The Infinite Sea Book Review
Title: The Infinite Sea (2nd book in The 5th Wave Trilogy)
Author: Rick Yancey
Genre: Sci-fi, apocalyptic/post-apocalyptic, dystopian, paranormal, YA
[Side note] Today is the opening of the movie, The 5th Wave, and I wish I could go see it today but I’ve got a busy schedule. I hope to get my chance sometime next week.
This is the second book to The 5th Wave trilogy. This book delves deeper into Ringer. She was not a main character in the first book and we only got to see a little piece of her at the military camp. She came across as someone who added depth to another character. She was portrayed as mysterious, tough, and excellent with weapons, but otherwise there wasn’t much to her. In The Infinite Sea, we get to see her weakness. We get to be inside her brain and understand who she really is.
The story begins with the cast: Cassie, Ben Parish and his buddies from the camp including Ringer. Ringer leaves their hideout and gets captured and returned to the camp where she is inserted with a head device and gets alien data downloaded into her brain. Part of the download included some superpowers which allowed her to see in the dark and heal quickly from injuries. In essence she becomes a carrier of alien knowledge, alien control, and super strength. This “upgrade” to Ringer was Commander Vosch’s plan to use her to track down Evan Walker. Evan is the guy Vosch wants. This becomes an alien vs. alien thing.
There is a lot of action and suspense throughout the book.
I enjoyed this book just as much as the first book but there were a few things that I felt could have been explained better/deeper such as:
- Ringer’s character. Even though we got to read from her first person, I didn’t feel that I could relate or even understand her. There was back story to her past but it just didn’t feel very strong. It didn’t feel believable.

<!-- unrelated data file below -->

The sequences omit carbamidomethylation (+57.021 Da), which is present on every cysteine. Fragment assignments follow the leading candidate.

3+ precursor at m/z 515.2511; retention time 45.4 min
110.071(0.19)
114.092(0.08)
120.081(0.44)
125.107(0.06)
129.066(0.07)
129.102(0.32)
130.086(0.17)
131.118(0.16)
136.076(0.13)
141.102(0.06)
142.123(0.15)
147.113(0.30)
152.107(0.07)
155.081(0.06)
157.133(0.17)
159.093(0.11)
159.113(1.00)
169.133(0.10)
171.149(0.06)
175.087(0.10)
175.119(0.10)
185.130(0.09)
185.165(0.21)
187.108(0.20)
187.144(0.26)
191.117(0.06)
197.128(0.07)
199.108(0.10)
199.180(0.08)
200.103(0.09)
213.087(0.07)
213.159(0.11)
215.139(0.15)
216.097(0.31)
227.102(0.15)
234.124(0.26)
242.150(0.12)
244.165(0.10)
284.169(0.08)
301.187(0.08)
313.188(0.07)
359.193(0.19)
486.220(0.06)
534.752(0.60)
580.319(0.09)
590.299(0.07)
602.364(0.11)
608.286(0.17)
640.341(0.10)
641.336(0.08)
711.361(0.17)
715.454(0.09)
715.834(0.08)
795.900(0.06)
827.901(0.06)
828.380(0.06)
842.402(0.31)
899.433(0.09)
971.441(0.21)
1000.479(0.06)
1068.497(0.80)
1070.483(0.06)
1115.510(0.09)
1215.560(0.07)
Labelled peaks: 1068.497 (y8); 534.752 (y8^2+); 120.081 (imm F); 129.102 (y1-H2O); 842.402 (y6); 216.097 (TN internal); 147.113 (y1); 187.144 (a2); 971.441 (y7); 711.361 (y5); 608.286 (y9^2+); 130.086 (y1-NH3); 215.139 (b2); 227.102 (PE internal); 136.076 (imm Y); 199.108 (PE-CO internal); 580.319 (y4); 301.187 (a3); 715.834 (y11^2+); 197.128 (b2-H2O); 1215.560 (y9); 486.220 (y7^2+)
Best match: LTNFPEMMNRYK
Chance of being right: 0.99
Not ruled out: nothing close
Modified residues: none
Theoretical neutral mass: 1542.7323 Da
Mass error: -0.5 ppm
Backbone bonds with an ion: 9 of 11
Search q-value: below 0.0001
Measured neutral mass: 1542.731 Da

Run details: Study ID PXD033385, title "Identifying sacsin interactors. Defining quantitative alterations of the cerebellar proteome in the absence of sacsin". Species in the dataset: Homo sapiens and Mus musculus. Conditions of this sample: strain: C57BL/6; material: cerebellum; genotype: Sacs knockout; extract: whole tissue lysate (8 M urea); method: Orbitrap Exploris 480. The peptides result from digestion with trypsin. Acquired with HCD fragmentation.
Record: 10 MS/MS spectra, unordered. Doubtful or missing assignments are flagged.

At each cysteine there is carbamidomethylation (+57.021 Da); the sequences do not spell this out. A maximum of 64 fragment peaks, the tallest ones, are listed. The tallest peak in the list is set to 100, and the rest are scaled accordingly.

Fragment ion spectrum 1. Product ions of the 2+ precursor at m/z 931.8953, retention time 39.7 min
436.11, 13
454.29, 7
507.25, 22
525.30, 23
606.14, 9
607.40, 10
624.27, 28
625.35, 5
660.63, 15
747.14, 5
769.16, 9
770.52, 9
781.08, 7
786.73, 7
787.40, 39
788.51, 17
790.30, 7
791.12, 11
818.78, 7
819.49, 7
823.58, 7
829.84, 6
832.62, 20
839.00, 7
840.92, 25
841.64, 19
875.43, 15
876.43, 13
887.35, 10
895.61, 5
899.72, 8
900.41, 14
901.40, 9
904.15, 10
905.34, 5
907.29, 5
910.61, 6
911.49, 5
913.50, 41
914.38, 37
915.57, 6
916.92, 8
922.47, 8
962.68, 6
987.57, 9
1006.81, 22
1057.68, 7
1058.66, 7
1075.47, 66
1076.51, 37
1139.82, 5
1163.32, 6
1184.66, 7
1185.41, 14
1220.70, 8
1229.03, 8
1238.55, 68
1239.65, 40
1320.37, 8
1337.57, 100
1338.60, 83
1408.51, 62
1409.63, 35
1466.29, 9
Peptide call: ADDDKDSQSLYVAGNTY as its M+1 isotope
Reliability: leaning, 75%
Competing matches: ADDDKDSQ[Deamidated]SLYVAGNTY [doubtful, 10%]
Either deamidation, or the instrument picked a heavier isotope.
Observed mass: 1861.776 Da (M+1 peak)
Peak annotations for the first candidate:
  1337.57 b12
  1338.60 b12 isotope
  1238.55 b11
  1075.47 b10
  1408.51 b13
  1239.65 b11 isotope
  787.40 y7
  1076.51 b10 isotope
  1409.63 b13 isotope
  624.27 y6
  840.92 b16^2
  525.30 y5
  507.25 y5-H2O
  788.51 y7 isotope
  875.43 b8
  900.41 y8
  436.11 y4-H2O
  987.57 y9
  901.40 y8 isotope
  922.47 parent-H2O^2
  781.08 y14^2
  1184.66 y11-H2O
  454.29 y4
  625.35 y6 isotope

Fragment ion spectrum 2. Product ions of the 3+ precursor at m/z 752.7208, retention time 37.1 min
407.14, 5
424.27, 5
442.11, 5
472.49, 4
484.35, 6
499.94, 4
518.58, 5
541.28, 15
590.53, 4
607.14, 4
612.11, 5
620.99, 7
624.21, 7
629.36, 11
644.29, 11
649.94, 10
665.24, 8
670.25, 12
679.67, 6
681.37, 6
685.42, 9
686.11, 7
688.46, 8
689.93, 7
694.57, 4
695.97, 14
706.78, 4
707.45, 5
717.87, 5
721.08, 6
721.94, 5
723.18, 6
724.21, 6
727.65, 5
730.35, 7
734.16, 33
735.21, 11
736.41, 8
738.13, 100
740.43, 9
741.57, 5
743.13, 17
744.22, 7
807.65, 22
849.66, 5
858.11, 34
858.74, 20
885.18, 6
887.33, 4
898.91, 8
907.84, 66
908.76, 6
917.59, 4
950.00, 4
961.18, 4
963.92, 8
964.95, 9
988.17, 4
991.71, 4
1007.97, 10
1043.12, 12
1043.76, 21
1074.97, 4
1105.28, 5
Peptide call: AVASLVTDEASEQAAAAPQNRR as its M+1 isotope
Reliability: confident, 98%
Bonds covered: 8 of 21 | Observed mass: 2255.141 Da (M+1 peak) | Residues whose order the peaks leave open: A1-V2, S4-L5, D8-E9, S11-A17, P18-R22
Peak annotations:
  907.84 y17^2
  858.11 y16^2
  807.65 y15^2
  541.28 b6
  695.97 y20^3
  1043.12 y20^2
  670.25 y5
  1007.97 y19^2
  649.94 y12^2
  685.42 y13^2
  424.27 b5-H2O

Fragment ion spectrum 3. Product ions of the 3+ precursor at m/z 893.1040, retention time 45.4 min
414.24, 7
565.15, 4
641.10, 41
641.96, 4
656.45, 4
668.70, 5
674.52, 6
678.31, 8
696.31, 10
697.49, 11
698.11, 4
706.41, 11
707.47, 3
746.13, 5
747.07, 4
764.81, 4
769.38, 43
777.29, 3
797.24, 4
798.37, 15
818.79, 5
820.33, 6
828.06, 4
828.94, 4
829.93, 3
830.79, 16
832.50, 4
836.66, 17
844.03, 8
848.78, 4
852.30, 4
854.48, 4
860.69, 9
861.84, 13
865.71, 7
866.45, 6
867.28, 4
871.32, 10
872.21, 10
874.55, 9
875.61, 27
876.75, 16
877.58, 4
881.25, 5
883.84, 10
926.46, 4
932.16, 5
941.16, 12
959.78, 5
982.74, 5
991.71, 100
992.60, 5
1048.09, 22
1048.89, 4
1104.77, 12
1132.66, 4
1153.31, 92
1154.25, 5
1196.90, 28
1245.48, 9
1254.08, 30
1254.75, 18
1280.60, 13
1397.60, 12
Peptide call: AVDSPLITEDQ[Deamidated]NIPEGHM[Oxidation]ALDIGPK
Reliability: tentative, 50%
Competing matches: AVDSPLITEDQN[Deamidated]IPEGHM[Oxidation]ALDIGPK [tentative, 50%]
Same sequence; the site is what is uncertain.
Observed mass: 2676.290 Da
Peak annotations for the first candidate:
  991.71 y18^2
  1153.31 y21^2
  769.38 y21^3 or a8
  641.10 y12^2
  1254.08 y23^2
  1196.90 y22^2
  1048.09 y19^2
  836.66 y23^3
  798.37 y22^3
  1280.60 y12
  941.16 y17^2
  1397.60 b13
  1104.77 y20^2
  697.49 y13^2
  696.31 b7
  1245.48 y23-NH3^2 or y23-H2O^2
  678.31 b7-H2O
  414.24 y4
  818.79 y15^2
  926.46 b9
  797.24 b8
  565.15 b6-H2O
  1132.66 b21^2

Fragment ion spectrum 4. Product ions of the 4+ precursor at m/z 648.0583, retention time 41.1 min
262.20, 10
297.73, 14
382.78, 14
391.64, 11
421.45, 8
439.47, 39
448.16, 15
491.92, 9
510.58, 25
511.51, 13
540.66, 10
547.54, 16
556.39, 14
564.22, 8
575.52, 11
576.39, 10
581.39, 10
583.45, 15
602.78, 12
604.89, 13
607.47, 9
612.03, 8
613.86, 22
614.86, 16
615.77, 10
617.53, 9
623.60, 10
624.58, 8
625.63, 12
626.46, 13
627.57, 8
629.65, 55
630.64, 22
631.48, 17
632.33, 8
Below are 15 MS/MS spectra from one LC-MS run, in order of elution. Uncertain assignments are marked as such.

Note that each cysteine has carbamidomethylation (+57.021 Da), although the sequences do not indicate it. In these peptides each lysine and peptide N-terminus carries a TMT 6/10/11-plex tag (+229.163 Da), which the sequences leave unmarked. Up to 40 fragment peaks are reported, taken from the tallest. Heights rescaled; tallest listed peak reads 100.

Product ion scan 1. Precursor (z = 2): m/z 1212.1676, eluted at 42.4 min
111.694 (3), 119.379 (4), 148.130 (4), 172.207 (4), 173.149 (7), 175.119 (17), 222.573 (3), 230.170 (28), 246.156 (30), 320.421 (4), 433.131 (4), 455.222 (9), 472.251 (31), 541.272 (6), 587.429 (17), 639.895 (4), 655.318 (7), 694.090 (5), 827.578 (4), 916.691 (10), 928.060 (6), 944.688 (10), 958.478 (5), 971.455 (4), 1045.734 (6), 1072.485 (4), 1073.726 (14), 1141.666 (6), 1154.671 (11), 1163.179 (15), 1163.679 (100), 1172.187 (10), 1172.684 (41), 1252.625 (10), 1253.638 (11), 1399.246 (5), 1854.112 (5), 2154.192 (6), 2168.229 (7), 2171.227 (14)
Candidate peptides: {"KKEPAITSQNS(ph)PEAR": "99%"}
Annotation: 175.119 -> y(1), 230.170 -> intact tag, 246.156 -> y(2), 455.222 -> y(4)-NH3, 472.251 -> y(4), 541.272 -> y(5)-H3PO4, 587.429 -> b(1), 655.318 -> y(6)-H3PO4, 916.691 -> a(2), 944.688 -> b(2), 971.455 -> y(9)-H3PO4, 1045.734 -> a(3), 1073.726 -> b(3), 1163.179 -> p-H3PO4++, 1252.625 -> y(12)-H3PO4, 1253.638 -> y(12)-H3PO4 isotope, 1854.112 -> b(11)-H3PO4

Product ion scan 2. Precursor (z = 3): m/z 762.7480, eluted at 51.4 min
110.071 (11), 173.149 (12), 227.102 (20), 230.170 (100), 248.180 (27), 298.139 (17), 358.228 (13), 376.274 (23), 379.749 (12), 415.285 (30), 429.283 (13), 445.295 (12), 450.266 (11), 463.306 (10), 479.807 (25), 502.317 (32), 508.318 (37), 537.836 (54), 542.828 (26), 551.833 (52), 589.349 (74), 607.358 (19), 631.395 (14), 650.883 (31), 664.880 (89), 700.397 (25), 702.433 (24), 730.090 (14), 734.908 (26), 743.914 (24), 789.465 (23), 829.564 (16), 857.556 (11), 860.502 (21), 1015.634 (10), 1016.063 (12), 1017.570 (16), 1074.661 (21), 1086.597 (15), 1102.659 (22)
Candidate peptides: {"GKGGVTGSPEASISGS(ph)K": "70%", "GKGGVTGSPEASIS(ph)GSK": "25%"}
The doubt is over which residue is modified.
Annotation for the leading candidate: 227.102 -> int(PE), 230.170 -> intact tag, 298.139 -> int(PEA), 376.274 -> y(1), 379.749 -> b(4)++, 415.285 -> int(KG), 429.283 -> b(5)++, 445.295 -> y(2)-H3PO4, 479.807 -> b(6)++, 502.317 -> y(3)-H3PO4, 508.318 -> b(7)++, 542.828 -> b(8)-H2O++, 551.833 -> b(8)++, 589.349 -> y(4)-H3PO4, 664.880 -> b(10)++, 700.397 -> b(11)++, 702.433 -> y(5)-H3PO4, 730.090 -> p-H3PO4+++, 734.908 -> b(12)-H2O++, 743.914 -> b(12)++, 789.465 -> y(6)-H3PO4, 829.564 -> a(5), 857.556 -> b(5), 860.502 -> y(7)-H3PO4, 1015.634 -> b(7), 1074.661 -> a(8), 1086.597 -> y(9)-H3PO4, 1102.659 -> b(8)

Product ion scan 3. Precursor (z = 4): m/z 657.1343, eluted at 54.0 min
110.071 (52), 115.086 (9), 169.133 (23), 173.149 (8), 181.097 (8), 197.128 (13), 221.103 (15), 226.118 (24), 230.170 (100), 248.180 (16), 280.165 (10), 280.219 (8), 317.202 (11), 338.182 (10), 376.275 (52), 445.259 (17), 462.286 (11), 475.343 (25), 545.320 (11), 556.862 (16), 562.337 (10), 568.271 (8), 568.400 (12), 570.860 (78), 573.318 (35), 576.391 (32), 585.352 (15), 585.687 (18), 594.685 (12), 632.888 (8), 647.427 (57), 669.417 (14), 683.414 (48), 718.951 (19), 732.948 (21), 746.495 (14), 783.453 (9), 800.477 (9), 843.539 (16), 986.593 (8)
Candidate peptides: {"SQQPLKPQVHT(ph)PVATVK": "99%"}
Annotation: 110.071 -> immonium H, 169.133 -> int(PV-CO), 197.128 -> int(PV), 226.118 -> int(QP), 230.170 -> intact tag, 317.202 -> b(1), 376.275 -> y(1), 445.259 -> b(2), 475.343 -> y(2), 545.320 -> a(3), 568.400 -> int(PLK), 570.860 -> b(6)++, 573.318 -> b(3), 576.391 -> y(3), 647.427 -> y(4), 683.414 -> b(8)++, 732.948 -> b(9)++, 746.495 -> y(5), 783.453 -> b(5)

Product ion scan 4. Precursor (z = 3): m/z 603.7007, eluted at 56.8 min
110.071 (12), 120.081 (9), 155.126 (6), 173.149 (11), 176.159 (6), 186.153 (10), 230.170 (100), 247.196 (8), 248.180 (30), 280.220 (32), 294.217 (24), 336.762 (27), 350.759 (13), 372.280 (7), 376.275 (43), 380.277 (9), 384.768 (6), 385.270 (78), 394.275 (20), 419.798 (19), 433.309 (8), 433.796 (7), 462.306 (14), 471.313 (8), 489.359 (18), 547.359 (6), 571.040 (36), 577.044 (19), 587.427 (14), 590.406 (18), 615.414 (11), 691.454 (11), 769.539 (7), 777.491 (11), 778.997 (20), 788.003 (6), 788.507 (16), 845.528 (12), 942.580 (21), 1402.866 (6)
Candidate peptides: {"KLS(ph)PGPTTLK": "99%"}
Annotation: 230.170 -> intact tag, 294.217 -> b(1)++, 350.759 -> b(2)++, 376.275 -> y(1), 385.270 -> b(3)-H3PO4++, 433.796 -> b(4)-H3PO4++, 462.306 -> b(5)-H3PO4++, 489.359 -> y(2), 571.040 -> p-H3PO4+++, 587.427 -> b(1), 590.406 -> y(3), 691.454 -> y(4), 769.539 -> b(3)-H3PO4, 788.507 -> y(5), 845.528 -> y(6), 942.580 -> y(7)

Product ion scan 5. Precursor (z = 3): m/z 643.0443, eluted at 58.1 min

- The upgrade to Ringer could have been explained better. I guess I wanted to know more about how she felt. She had fevers and physical pain but it lacked emotional pain. She had this “so what” attitude as if she accepted whatever was happening to her. I felt that she could have fought it more. Cried more. Screamed more. I thought she should have shone more anger toward these aliens and what they were doing and what they’ve done to humans.
- The soldier that aided and assisted Ringer was intriguing but there were things about him that I didn’t understand like when he stared blankly at Ringer when they had escaped. How was he controlled in that way? Why weren’t some of the other humans controlled the same way? When he came out of his control, he and Ringer just continued with their conversations as if it was normal. He continued to take care of her as per directives and she just went along with it. That was hard to believe.
Overall, this was a great read. The humor was still great. The weapons descriptions and actions/fight scenes were superb. There was a bit of Cormac McCarthy’s, The Road, writing style in the book. I’ve grown to like the no quotations conversations and was excited to see it in this book. I cannot wait for the 3rd book!